Case against Microsoft might become moot when Windows 98 comes out

The Outlook

October 26, 1997|By Samantha Kappalman

THE Justice Department last week charged Microsoft Corp. with violating a 1995 consent decree and asked a federal judge to impose a $1 million-a-day fine.

The government contends that by requiring personal computer makers to include its Internet Explorer Web browser software when they install its Windows 95 operating system, the company is unfairly exploiting its near-monopoly on PC operating systems and seeking to dominate the browser market. While Netscape Communications Corp.'s Navigator software is still the leading browser, Microsoft's Internet Explorer is gaining fast.

Microsoft has defended its marketing practices and says the policies do not violate the 1995 consent decree.

What is this fight really about? What are the stakes for the long run?

Richard G. Sherlund

Analyst, Goldman Sachs, New York

I think the issue is, is the Department of Justice leveling the playing field for Netscape? They sincerely think the product is separate. Microsoft's point of view is that it's very hard for the government to draw a line between browser and operating system. It will become an integral part of the operating system with the release of Windows 98 and this will make it inseparable.

I think they're both right. The functionality that is browsing has been delivered independent of the operating system, but going forward, Netscape has said it intends to turn its browser into an operating system.

I don't believe the Department of Justice has the right to fine Microsoft. Both parties point to language in the consent decree. This is a contract dispute. It will be a hard decision for a judge to make.

The other issue here is the public image of Microsoft. Does this make them come across as a bully in the market?

Rob Enderle

Senior analyst, Giga Information Group, Santa Clara, Calif.

The fundamental fight is whether or not Microsoft can bundle Internet Explorer with Windows 95. The language that the Justice Department is relying on is tying -- Microsoft is not allowed to tie one product to another. Microsoft is counter-arguing that it is one product and it is provided for free, so it is not a case of tying. Internet Explorer is actually a part of Windows, not a separate product -- that's what it is coming down to.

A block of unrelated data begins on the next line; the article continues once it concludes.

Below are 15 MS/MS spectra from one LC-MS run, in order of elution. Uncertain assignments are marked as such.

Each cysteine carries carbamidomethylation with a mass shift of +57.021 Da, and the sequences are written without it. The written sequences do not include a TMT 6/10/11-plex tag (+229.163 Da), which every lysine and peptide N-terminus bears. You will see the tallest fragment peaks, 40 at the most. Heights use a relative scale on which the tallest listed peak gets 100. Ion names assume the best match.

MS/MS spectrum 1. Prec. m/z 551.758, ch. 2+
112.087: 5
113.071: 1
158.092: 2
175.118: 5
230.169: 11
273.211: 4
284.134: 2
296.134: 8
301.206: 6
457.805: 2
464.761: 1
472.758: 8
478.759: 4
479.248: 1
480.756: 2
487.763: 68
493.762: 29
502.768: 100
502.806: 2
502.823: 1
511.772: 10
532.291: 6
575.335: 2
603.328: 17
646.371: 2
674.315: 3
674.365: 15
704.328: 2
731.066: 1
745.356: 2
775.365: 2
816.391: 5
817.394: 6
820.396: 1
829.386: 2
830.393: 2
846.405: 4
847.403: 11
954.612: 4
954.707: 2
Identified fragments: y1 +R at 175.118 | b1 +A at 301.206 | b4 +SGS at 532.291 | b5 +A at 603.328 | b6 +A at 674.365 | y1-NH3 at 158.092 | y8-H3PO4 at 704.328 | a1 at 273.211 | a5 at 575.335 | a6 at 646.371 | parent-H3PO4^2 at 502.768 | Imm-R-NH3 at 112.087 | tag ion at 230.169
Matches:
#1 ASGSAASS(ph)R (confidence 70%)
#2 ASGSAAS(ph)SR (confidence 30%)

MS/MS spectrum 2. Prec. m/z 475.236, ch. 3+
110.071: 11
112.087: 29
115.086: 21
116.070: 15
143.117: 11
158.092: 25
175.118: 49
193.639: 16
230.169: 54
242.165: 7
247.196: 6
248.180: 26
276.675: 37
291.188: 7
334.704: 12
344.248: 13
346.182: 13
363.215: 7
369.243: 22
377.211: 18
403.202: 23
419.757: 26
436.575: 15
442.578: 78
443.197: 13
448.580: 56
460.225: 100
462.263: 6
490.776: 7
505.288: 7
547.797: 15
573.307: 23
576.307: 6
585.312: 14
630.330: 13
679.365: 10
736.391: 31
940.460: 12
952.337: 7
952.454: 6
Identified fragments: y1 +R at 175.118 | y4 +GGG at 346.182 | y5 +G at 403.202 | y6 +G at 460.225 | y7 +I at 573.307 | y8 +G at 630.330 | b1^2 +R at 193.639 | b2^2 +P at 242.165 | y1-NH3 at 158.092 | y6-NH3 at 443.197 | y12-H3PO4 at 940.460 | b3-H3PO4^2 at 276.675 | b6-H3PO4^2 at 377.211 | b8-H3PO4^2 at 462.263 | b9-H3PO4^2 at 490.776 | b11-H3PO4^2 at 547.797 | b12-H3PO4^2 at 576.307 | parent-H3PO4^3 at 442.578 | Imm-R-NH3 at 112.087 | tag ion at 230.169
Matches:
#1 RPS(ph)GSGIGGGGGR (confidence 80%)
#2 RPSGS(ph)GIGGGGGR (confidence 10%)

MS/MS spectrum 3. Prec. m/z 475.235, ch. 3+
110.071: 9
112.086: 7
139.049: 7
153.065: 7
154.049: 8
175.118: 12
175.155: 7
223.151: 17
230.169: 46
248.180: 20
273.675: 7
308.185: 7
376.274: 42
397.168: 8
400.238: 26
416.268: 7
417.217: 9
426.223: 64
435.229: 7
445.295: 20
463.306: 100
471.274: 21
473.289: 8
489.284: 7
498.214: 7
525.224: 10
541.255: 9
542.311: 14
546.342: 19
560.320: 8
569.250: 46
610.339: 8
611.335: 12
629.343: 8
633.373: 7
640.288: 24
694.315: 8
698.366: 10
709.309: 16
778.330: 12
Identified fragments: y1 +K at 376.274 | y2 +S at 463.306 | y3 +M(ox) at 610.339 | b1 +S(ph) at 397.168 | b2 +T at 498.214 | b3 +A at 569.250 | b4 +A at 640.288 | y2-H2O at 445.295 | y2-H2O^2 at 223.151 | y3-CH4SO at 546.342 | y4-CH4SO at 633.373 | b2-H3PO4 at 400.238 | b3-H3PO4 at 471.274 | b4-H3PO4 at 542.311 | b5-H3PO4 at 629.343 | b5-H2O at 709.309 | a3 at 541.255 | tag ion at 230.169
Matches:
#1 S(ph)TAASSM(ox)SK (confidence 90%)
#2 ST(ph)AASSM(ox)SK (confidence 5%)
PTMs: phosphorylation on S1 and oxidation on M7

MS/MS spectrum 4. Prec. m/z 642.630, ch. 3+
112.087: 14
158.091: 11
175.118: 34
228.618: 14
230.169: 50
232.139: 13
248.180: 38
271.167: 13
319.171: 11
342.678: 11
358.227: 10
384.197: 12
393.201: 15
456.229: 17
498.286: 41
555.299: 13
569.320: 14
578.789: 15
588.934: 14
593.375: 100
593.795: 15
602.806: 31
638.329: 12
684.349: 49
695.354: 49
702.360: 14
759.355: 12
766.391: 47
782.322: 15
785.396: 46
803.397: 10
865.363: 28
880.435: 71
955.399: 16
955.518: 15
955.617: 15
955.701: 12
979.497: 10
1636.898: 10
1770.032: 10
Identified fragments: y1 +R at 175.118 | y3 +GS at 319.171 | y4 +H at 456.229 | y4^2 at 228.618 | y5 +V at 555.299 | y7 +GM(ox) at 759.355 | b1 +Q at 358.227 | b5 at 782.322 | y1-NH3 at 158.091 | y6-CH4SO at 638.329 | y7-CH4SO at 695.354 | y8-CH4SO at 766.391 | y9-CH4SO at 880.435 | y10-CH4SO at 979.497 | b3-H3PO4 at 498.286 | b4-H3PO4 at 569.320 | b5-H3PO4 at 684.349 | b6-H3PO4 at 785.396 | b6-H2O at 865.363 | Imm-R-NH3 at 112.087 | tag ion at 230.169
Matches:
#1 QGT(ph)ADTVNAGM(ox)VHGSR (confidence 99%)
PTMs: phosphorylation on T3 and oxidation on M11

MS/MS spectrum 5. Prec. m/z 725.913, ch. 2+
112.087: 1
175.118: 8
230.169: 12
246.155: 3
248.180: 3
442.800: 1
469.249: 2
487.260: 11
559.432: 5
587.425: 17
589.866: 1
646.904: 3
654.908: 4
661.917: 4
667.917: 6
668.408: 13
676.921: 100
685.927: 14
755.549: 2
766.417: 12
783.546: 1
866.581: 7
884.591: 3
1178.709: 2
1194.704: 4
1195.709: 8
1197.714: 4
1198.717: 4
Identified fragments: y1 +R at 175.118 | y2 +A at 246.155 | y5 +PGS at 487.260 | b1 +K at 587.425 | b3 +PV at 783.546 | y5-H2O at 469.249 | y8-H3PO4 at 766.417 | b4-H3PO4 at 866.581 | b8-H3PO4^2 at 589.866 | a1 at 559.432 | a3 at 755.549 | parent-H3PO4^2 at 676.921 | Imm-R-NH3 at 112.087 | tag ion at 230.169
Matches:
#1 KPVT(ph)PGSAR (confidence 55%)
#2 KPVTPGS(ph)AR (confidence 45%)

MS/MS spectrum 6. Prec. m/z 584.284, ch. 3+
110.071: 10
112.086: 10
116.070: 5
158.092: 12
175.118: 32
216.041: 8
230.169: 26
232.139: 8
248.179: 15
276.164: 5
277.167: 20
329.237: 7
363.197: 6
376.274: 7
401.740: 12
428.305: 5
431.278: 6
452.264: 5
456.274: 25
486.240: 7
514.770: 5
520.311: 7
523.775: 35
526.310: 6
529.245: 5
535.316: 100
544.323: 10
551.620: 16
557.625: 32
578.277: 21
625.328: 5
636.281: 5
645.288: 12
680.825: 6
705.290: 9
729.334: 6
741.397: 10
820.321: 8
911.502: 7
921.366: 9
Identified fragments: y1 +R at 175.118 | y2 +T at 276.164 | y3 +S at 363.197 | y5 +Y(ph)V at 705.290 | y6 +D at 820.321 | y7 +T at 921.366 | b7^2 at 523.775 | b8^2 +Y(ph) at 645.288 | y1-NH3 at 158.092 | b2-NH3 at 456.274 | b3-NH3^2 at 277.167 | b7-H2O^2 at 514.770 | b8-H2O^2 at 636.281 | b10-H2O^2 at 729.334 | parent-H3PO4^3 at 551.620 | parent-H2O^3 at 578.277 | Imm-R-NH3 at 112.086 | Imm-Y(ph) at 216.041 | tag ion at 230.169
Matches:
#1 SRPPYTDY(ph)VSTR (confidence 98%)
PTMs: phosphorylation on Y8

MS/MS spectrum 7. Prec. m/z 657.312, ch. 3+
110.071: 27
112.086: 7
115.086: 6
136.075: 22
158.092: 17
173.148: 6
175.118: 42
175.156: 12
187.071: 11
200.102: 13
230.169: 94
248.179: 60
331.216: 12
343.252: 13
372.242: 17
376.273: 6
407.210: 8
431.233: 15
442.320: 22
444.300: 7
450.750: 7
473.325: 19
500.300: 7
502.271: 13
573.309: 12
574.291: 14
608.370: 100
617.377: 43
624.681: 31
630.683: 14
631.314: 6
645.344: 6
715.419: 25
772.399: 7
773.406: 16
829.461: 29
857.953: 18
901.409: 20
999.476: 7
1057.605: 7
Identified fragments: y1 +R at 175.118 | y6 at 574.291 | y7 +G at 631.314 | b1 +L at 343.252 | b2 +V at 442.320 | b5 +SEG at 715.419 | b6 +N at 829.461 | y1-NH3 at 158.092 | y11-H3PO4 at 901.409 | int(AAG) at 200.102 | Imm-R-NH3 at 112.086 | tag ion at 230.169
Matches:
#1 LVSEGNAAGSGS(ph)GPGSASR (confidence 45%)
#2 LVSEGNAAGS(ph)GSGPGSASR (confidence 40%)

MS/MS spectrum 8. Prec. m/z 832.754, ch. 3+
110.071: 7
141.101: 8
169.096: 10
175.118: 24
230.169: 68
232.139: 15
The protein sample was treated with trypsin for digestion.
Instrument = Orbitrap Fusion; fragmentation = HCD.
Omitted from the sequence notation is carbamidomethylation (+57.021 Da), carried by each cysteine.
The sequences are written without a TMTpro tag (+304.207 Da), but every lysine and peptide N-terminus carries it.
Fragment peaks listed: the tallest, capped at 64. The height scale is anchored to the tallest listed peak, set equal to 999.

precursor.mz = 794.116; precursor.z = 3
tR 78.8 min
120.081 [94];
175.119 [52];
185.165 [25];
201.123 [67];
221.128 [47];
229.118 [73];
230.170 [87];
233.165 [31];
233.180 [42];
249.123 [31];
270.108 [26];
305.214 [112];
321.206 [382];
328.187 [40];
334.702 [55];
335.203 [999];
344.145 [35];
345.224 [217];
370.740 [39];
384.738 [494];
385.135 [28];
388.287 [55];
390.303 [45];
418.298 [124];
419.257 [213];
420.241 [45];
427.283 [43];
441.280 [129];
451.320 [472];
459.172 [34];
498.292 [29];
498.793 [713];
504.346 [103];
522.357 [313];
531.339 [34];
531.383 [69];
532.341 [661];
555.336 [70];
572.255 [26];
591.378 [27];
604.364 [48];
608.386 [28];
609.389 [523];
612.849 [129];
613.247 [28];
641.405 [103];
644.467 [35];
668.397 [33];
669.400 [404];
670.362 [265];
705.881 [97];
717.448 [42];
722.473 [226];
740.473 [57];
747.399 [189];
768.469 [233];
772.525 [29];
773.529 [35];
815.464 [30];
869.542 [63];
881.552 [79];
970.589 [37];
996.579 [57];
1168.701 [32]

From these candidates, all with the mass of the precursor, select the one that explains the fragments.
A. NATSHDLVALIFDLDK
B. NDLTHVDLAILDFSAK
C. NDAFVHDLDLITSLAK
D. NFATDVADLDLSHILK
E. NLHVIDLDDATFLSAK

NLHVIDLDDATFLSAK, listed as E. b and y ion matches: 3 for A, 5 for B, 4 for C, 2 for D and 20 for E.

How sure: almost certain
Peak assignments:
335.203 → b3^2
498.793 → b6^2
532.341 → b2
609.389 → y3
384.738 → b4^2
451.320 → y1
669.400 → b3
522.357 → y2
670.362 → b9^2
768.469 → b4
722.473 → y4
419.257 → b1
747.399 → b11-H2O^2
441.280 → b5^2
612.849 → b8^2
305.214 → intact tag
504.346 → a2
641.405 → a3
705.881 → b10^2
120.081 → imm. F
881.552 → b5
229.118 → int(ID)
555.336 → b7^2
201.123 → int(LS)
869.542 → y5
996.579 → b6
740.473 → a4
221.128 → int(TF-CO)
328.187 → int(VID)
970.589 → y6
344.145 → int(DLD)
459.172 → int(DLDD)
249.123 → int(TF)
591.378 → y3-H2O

If the Justice Department is able to separate the two products and Microsoft can't force a particular vendor to use Explorer, then Netscape will have more breathing room, but only until Windows 98 comes out. It is unlikely that the court is going to force Microsoft to separate two parts of the same product.

Given how these things work, they'll [PC manufacturers] be preloading Windows 98 at the time this thing is settled. It will be more of a moral victory than a material one.

If the judge comes down on Microsoft's side, it would have little impact. If the judge tries to change Windows 98, it will be a long drawn-out battle. If Microsoft hadn't brought some programs out of Windows and put them in a plus pack, the argument that it is one product would be much stronger.

Mark Cunningham

Director of equity research, SQC Research, New York

The Department of Justice is stepping in at a point where Microsoft has become so incredibly successful that it is a case where one company can dominate the industry. It is very successful, and so the idea behind the anti-trust legislation in the first place was to make a fair playing field. New players are either acquired or can only exist by doing what Microsoft asks them to do. This is not just about that Microsoft is successful, it is about whether the dominance is being used in an unfair way with suppliers and competitors.

I think that at some point it can have an impact, but it won't be substantial. It'll be a victory in the sense that it will have a chilling effect on the way executives of Microsoft behave in the future -- in terms of being too assertive in the way they attempt to tell suppliers to do it their way or the highway.

It's impossible to predict the way the judge will decide, but I think there is merit to the case.

Barry Randall

Senior analyst, Dain Bosworth Inc., Minneapolis

I think the announcement should be taken at face value. The Justice Department had a serious issue with current business practices and seeks to stop them. It is incorrect to over-interpret this and say that it extends to integration of other products.

I think that if they did have that problem, they would have had a better [way] of announcing it than [through] Janet Reno. The Justice Department realizes that making Microsoft not integrate a browser functionality into Windows 98 has ramifications that are broad and negative for Microsoft stock and the pace of the stock market in general.

Pub Date: 10/26/97

Baltimore Sun Articles
|
|
|
Please note the green-lined linked article text has been applied commercially without any involvement from our newsroom editors, reporters or any other editorial staff.